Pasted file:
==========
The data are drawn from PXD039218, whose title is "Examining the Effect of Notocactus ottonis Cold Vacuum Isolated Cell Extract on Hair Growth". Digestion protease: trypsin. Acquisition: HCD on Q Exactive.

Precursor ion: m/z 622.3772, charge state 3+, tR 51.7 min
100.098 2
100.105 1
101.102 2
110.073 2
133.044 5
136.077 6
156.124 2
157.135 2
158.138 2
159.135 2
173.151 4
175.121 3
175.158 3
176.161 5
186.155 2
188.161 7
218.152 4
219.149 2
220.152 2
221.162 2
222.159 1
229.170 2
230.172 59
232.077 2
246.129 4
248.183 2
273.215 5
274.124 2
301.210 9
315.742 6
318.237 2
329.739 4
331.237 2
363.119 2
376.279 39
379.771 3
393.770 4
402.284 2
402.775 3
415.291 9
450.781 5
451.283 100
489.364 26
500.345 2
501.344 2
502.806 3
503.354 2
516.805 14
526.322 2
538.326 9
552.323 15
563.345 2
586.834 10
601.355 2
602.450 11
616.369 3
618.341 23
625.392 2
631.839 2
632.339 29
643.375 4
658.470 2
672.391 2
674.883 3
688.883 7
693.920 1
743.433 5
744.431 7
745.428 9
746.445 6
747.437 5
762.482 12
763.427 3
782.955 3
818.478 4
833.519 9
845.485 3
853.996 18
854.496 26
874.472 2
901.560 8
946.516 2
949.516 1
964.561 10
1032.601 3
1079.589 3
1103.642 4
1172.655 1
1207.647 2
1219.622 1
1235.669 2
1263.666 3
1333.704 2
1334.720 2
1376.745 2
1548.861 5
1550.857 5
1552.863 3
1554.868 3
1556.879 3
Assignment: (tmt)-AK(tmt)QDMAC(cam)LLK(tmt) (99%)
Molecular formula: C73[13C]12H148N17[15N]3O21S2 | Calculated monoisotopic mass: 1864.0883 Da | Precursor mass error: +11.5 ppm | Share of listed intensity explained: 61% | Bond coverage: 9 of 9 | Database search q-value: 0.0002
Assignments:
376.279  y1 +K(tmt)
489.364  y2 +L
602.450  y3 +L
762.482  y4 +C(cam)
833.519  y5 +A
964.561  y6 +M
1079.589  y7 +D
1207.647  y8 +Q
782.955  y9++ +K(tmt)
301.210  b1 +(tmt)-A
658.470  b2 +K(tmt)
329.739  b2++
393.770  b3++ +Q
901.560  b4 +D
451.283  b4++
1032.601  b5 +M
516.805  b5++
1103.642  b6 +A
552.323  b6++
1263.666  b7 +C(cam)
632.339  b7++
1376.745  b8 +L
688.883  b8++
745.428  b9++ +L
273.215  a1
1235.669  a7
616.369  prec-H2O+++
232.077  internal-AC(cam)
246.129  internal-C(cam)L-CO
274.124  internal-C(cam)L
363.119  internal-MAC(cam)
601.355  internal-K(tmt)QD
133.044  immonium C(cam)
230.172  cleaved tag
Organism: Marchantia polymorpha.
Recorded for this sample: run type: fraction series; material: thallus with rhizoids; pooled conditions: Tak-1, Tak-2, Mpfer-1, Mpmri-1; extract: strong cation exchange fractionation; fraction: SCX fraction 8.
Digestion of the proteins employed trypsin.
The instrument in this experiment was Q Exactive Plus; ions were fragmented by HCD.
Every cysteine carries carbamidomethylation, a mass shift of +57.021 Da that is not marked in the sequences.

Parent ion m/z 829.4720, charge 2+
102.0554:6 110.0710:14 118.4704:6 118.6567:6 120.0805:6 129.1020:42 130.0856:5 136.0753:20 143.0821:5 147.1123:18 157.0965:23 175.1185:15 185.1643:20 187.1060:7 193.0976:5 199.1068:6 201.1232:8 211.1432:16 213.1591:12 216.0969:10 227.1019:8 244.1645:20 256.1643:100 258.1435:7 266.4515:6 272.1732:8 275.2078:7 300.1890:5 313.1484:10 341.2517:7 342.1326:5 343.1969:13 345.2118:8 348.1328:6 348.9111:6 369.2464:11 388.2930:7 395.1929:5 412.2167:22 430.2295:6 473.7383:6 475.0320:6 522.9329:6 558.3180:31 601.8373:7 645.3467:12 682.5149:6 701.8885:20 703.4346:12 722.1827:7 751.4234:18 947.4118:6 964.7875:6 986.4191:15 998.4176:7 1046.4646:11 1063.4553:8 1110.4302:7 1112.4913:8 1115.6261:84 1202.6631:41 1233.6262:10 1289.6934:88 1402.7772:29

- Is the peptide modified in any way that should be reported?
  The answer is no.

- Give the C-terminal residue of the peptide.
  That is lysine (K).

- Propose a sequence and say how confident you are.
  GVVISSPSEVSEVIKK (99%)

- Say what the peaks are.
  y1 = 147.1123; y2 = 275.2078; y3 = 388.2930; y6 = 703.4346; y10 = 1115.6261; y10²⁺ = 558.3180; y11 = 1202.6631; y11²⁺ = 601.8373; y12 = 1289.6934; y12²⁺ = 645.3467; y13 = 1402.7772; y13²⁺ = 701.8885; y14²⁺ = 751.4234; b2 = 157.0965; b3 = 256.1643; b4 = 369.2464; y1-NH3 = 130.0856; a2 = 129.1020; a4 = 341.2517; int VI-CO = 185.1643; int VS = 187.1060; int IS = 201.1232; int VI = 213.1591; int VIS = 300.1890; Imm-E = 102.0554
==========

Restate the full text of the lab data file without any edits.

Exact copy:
The data are drawn from PXD039218, whose title is "Examining the Effect of Notocactus ottonis Cold Vacuum Isolated Cell Extract on Hair Growth". Digestion protease: trypsin. Acquisition: HCD on Q Exactive.

Precursor ion: m/z 622.3772, charge state 3+, tR 51.7 min
100.098 2
100.105 1
101.102 2
110.073 2
133.044 5
136.077 6
156.124 2
157.135 2
158.138 2
159.135 2
173.151 4
175.121 3
175.158 3
176.161 5
186.155 2
188.161 7
218.152 4
219.149 2
220.152 2
221.162 2
222.159 1
229.170 2
230.172 59
232.077 2
246.129 4
248.183 2
273.215 5
274.124 2
301.210 9
315.742 6
318.237 2
329.739 4
331.237 2
363.119 2
376.279 39
379.771 3
393.770 4
402.284 2
402.775 3
415.291 9
450.781 5
451.283 100
489.364 26
500.345 2
501.344 2
502.806 3
503.354 2
516.805 14
526.322 2
538.326 9
552.323 15
563.345 2
586.834 10
601.355 2
602.450 11
616.369 3
618.341 23
625.392 2
631.839 2
632.339 29
643.375 4
658.470 2
672.391 2
674.883 3
688.883 7
693.920 1
743.433 5
744.431 7
745.428 9
746.445 6
747.437 5
762.482 12
763.427 3
782.955 3
818.478 4
833.519 9
845.485 3
853.996 18
854.496 26
874.472 2
901.560 8
946.516 2
949.516 1
964.561 10
1032.601 3
1079.589 3
1103.642 4
1172.655 1
1207.647 2
1219.622 1
1235.669 2
1263.666 3
1333.704 2
1334.720 2
1376.745 2
1548.861 5
1550.857 5
1552.863 3
1554.868 3
1556.879 3
Assignment: (tmt)-AK(tmt)QDMAC(cam)LLK(tmt) (99%)
Molecular formula: C73[13C]12H148N17[15N]3O21S2 | Calculated monoisotopic mass: 1864.0883 Da | Precursor mass error: +11.5 ppm | Share of listed intensity explained: 61% | Bond coverage: 9 of 9 | Database search q-value: 0.0002
Assignments:
376.279  y1 +K(tmt)
489.364  y2 +L
602.450  y3 +L
762.482  y4 +C(cam)
833.519  y5 +A
964.561  y6 +M
1079.589  y7 +D
1207.647  y8 +Q
782.955  y9++ +K(tmt)
301.210  b1 +(tmt)-A
658.470  b2 +K(tmt)
329.739  b2++
393.770  b3++ +Q
901.560  b4 +D
451.283  b4++
1032.601  b5 +M
516.805  b5++
1103.642  b6 +A
552.323  b6++
1263.666  b7 +C(cam)
632.339  b7++
1376.745  b8 +L
688.883  b8++
745.428  b9++ +L
273.215  a1
1235.669  a7
616.369  prec-H2O+++
232.077  internal-AC(cam)
246.129  internal-C(cam)L-CO
274.124  internal-C(cam)L
363.119  internal-MAC(cam)
601.355  internal-K(tmt)QD
133.044  immonium C(cam)
230.172  cleaved tag
Organism: Marchantia polymorpha.
Recorded for this sample: run type: fraction series; material: thallus with rhizoids; pooled conditions: Tak-1, Tak-2, Mpfer-1, Mpmri-1; extract: strong cation exchange fractionation; fraction: SCX fraction 8.
Digestion of the proteins employed trypsin.
The instrument in this experiment was Q Exactive Plus; ions were fragmented by HCD.
Every cysteine carries carbamidomethylation, a mass shift of +57.021 Da that is not marked in the sequences.

Parent ion m/z 829.4720, charge 2+
102.0554:6 110.0710:14 118.4704:6 118.6567:6 120.0805:6 129.1020:42 130.0856:5 136.0753:20 143.0821:5 147.1123:18 157.0965:23 175.1185:15 185.1643:20 187.1060:7 193.0976:5 199.1068:6 201.1232:8 211.1432:16 213.1591:12 216.0969:10 227.1019:8 244.1645:20 256.1643:100 258.1435:7 266.4515:6 272.1732:8 275.2078:7 300.1890:5 313.1484:10 341.2517:7 342.1326:5 343.1969:13 345.2118:8 348.1328:6 348.9111:6 369.2464:11 388.2930:7 395.1929:5 412.2167:22 430.2295:6 473.7383:6 475.0320:6 522.9329:6 558.3180:31 601.8373:7 645.3467:12 682.5149:6 701.8885:20 703.4346:12 722.1827:7 751.4234:18 947.4118:6 964.7875:6 986.4191:15 998.4176:7 1046.4646:11 1063.4553:8 1110.4302:7 1112.4913:8 1115.6261:84 1202.6631:41 1233.6262:10 1289.6934:88 1402.7772:29

- Is the peptide modified in any way that should be reported?
  The answer is no.

- Give the C-terminal residue of the peptide.
  That is lysine (K).

- Propose a sequence and say how confident you are.
  GVVISSPSEVSEVIKK (99%)

- Say what the peaks are.
  y1 = 147.1123; y2 = 275.2078; y3 = 388.2930; y6 = 703.4346; y10 = 1115.6261; y10²⁺ = 558.3180; y11 = 1202.6631; y11²⁺ = 601.8373; y12 = 1289.6934; y12²⁺ = 645.3467; y13 = 1402.7772; y13²⁺ = 701.8885; y14²⁺ = 751.4234; b2 = 157.0965; b3 = 256.1643; b4 = 369.2464; y1-NH3 = 130.0856; a2 = 129.1020; a4 = 341.2517; int VI-CO = 185.1643; int VS = 187.1060; int IS = 201.1232; int VI = 213.1591; int VIS = 300.1890; Imm-E = 102.0554